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Does it worry you or annoy you to the highest degree to see someone fumbling next to you? You may suffer from a psychological disorder called misokinesis, or “hatred of movement.” Researchers at the University of British Columbia, Canada, have found that this disorder may be relatively common.
Misokinesis is characterized by a strong negative affective or emotional response to watching someone else’s repetitive small movements, such as watching someone move their hand or foot without thinking about it. Despite numerous testimonies, scientific research on the subject is lacking. Often this disorder is simply referred to as a visual analogue of misophonia – resulting in low tolerance to a specific sound and/or aversive emotional responses to body-produced sounds such as chewing or lip smacking.
A study on misophonia published in 2013 reported that 12% of participants who suffered from misophonia also suffered from misokinesis. What from the rest of the population? To find out, a team of psychologists set out to build an empirical foundation to better understand misokinesis and its potential social effects. The objective was to determine whether sensitivity to misokinesis actually exists in the general population and, if so, whether there is individual variation in the intensity or extent of reported sensitivities. Their results were published in Scientific reports last year.
A surprisingly common human phenomenon
The researchers first conducted a pilot study to assess whether misokinesis sensitivity was reliably reported in a large sample of college students. A total of 2751 people aged 17 to 66 were recruited; they simply had to answer online two questions aimed at assessing the presence of misokinesis and misophonia: ” Have you ever experienced strong negative feelings, thoughts, or physical reactions when you see or see others’ restless or repetitive movements (eg, watching someone’s foot shake, someone tap their fingers, or chew gum)? “and” Have you ever had strong negative feelings, thoughts or physical reactions to specific or repeated sounds, such as those from the mouth […] or other parts of the body […] “.
Result: about 38% of the participants answered “yes” to the first question and 51% answered “yes” to the second question, while almost 32% answered “yes” to both. These early results warranted further investigation. The team therefore conducted two new studies to establish a baseline prevalence rate, assess potential individual variability in reported affects, and determine whether misokinesis sensitivity may be associated with altered patterns of visual attention.
” People who are more bothered by visual distractions in their daily lives are expected to show evidence of greater interference with distractors and/or stronger orienting responses to peripheral attentional cues compared to people who are not susceptible to misokinesis “, the researchers explain.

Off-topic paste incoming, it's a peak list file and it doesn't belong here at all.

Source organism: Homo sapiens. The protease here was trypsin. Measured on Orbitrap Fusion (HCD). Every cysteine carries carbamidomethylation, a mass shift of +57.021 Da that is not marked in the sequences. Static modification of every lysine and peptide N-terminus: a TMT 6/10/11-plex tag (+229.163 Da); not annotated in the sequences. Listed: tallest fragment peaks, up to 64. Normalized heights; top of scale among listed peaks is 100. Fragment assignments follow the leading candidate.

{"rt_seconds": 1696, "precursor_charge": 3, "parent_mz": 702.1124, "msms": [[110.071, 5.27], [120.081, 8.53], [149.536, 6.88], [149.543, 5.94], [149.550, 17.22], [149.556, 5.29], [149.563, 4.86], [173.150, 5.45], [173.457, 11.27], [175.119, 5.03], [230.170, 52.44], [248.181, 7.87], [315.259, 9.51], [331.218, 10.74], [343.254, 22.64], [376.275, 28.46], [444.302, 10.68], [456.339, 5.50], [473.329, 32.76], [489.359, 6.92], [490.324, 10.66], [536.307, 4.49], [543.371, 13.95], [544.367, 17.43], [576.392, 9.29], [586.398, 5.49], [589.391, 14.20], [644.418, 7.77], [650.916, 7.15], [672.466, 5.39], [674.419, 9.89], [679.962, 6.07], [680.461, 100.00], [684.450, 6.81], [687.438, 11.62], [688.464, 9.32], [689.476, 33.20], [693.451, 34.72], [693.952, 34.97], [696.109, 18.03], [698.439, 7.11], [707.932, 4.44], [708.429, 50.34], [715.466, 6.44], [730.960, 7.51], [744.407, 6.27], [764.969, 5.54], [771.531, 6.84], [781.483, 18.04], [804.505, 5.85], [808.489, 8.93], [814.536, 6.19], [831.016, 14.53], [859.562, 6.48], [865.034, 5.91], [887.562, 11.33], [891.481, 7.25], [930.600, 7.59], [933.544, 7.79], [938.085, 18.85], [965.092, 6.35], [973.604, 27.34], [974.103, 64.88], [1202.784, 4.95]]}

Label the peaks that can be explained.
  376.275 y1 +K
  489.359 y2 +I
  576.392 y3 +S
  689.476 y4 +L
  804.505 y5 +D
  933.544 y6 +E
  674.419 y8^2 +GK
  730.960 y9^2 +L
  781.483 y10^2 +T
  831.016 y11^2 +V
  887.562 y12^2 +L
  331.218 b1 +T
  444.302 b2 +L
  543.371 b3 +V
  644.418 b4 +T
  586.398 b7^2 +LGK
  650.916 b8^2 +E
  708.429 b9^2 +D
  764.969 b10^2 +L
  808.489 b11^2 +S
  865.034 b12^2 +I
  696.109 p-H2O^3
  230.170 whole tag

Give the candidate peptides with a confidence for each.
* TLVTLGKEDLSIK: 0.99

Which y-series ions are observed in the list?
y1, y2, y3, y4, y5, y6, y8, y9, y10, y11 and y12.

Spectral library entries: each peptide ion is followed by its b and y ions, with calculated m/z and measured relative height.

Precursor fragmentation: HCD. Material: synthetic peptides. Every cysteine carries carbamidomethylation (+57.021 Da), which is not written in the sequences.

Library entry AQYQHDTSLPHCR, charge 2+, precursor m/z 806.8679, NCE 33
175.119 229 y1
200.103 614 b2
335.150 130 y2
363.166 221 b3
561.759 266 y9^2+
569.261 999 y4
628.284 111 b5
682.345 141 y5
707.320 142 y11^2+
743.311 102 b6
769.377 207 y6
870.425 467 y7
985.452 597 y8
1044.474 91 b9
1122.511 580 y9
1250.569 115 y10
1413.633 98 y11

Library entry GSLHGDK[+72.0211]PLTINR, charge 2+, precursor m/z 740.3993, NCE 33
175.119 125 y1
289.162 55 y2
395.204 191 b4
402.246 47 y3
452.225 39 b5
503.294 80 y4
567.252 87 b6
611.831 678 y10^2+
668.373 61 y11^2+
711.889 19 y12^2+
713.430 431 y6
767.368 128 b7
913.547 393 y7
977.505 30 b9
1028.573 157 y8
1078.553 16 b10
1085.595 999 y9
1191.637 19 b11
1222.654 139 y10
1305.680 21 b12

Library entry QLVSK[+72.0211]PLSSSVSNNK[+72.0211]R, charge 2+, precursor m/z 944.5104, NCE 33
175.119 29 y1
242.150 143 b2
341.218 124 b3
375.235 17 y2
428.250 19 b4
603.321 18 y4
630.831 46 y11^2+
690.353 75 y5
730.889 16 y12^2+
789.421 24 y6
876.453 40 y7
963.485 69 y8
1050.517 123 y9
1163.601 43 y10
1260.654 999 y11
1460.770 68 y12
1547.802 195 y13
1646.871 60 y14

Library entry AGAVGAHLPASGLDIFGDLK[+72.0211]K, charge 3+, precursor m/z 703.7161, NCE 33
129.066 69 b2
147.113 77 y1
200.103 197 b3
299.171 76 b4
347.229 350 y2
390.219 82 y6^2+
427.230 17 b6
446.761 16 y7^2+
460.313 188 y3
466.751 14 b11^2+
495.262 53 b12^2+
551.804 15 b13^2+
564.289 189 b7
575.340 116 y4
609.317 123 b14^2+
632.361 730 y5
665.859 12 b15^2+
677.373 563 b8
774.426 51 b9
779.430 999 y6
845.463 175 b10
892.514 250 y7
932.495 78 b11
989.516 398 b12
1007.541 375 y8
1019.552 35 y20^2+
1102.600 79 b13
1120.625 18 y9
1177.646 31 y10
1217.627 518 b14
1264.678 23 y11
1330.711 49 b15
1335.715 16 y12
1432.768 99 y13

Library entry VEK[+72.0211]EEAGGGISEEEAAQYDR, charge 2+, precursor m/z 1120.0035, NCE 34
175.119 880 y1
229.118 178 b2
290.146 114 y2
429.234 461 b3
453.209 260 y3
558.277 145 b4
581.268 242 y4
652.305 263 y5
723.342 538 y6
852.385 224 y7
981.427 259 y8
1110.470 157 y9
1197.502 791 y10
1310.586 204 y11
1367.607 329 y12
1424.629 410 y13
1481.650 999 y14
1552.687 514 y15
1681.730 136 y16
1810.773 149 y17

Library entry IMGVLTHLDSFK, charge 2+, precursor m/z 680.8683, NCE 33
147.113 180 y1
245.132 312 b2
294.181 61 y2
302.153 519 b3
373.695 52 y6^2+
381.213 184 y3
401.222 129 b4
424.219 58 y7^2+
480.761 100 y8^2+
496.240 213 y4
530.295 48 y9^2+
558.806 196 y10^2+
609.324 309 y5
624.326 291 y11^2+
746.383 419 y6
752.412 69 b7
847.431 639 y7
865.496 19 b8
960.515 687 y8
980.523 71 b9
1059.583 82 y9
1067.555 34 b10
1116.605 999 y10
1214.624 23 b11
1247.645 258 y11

These studies involved a total of 4100 participants; almost a third of them were sensitive to the perception of the repetitive and agitated behavior of people encountered in their daily lives. ” The end result is what we believe is the first in-depth scientific exploration of what is a surprisingly common human phenomenon. “, note the authors of the study.
The “simple” reflection of other people’s anxiety?
This disorder is mainly manifested by a feeling of anger, anxiety or frustration, more or less intense emotions depending on the person: ” Indeed, there is great variation in the range of sensitivities experienced by individuals. “, the researchers note. Because of their condition, misokinetics tend to avoid social activities and work or learning environments—negative social influences that can increase in scope and intensity with age. Moreover, if misokinesis often goes hand in hand with misophonia, it is not at all systematic.
Through their study, the psychologists found that misokinesis sensitivity was not associated with either an increased inability to ignore distracting events in the visual periphery, or an increased susceptibility to reflexively direct visual attention to sudden changes in the visual periphery. At least they couldn’t get any substantial proof of it.
However, the phenomenon could be linked to “mirror neurons”, according to specialists; these neurons are activated when we move, but also when we see others move. In a way, we reflect the movements of others in our brain, hence the term “mirror”, specifies Sumeet Jawal, first author of the study. These particular neurons help us understand others and their intent behind their movements, so they are closely related to empathy. ” When you see someone hurt themselves, you may also cringe as their pain is reflected in your own brain. “, explains the specialist.
In general, people mess when they are anxious or stressed. People with misokinesis can then mirror these feelings and become anxious or stressed themselves. However, further research is needed to validate this hypothesis. Waiting, ” we must recognize that many of you suffer silently from this visual problem and that it can have a negative impact on your ability to work, learn at school and enjoy social situations concludes Dr. Handy.